THE BON VIVANTS
Black Honey (Gulcher Records) $10
DO YOU REMEMBER ---- that legendary Big Star gig at the Matrix in '66, or how 'bout Moby Grape's killer punk comeback on Dangerhouse in '77, or yeah, the fragile beauty of that period when Garcia & the Warlocks '65 mutated into Mark Smith & the Fall '78--remember? No? Well, the Bon Vivants remember these things and many more--whether they "happened" or not. Heck, on this new Gulcher CD, they "really" do a cover of the Mothers' "I'm Not Satisfied" that has the brain-scrubbed freshness of, say, the Daily Flash or the Sons of Adam, rather than Zappa's cynical crew. Post-punk 'n folk-rock (NOT "freak folk"--eeek!), power-pop 'n acid-rock, howlin' at the Georgia moon like a lonely 16-year-old geek even as you stare at so-called middle-age in defiance. Television Personalities Soft Boys Swell Maps 'n Mr. Barrett hisself--post-Cale VU and the ghost of Arthur Lee--kids still 70s-drunk and runnin' free! SNAP! MANGLE! POP!
The Bon Vivants come from Atlanta, Georgia. That's Ben Young (rhythm and freak guitars, vocals), Rob Parham (rhythm and lead guitars), Ben Lawless (bass), and Jeff Patch (drums). In 2006, they released a 10" record called SOUL ACTION. It came out on Ben's Old Gold label, which has generally released noise, improv, and experimental stuff. The members of the Bon Vivants worked their way through all of those more outside approaches before settling on a song format for this band. It adds a lot to what they're doing now: the deep knowledge of noise and improv combined with structured pop-rock songs. And on their new Gulcher CD, things come into even sharper focus--the lo-fi cassette sound of SOUL ACTION is gone, revealing the band in crystal clarity and sounding better than ever.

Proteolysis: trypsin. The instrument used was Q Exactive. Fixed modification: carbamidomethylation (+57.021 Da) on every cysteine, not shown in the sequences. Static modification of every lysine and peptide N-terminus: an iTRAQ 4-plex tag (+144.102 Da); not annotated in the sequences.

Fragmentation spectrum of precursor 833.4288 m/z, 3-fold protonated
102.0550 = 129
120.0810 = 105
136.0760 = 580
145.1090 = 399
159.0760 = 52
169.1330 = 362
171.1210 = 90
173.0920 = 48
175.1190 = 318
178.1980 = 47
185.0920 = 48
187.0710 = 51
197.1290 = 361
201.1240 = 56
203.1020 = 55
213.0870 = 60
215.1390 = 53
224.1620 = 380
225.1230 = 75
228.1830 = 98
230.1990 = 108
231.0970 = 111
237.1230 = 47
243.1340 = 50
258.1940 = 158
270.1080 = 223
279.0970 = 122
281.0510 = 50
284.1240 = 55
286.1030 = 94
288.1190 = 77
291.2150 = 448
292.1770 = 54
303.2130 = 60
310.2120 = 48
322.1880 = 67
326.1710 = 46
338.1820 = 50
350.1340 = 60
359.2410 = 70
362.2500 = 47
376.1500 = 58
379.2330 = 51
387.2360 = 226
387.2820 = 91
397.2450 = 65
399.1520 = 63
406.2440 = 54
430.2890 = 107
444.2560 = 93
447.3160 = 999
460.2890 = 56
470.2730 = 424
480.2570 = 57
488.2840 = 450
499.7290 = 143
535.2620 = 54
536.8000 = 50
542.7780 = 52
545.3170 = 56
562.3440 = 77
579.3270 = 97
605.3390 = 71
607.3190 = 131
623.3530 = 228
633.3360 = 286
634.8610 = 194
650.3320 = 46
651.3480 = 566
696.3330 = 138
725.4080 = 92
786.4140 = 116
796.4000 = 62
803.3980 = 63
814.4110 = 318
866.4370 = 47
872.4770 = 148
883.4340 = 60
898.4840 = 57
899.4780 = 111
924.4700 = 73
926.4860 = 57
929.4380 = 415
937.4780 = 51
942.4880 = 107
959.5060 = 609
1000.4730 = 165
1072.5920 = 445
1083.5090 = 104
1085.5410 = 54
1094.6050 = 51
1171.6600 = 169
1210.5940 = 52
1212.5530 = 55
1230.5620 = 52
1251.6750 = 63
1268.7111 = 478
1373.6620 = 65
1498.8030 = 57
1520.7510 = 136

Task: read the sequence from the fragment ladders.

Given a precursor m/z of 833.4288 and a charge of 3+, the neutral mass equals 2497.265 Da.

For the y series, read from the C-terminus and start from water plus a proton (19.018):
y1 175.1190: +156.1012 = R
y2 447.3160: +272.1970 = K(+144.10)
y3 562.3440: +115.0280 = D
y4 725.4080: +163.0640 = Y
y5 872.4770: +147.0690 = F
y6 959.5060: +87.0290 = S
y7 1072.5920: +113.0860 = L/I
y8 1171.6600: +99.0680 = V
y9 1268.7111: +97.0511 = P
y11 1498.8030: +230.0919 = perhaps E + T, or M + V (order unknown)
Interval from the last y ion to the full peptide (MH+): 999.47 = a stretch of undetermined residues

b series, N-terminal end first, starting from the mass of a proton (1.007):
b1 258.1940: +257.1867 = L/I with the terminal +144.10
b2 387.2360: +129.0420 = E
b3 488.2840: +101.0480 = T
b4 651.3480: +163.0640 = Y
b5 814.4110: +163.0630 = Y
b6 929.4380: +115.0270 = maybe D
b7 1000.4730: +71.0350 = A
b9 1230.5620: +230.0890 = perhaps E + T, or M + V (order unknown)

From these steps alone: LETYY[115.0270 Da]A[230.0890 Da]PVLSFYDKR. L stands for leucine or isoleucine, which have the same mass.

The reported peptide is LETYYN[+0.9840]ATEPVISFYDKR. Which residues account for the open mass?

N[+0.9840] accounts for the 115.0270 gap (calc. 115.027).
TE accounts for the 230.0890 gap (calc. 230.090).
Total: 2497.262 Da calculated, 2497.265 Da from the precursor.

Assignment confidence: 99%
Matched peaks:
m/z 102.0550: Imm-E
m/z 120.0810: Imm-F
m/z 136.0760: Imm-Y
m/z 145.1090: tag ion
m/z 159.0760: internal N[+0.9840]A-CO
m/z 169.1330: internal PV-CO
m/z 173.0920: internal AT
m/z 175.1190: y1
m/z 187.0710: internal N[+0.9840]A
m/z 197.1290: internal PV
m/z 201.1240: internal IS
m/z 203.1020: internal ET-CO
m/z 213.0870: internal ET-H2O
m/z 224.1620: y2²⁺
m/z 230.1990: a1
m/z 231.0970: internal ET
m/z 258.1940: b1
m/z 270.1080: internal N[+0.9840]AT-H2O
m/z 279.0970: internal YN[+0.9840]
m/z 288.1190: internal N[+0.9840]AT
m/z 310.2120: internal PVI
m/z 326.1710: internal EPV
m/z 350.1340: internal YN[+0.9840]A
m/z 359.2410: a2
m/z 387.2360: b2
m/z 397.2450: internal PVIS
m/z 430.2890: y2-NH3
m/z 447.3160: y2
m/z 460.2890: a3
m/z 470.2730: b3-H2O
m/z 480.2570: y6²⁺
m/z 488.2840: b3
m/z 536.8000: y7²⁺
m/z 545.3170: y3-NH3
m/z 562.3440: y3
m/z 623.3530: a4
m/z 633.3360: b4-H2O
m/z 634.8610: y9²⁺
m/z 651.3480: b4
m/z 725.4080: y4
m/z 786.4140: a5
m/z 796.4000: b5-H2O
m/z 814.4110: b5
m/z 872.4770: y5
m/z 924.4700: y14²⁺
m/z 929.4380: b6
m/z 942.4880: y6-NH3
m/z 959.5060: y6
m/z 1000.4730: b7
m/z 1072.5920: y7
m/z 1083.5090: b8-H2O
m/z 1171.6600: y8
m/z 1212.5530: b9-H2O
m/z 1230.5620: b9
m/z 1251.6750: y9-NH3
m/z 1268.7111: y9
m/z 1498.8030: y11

Dig the staggered wham-bam of the opening "Entropy," the druggy phased DMT-pop of "Reappearances" (love that guitar solo!), and "Interzone" with its hand-clappin' folk-punk-pop and William Burroughs title. There's the very, um, round and, er, totally stoned "Banana Song" (Hackamore Brick? Donner Party? yer mama gittin' wasted in 1971?). Dude, where's my maņana? You gotta hear the string-driven explosions on the scorchin' "Umbrella," and the extended Television-ish jam on "A or M." Extremely nice stuff. And how do these wise guys close the proceedings? They play a chooglin' country-rocker that sounds like a very loose take on the Monkees' "Last Train to Clarksville"! But you know, there's nothin' "retro" here (more like "timeless")--and that's the trick, that's the magic. How come rock music won't just DIE? Because men like the Bon Vivants LIVE!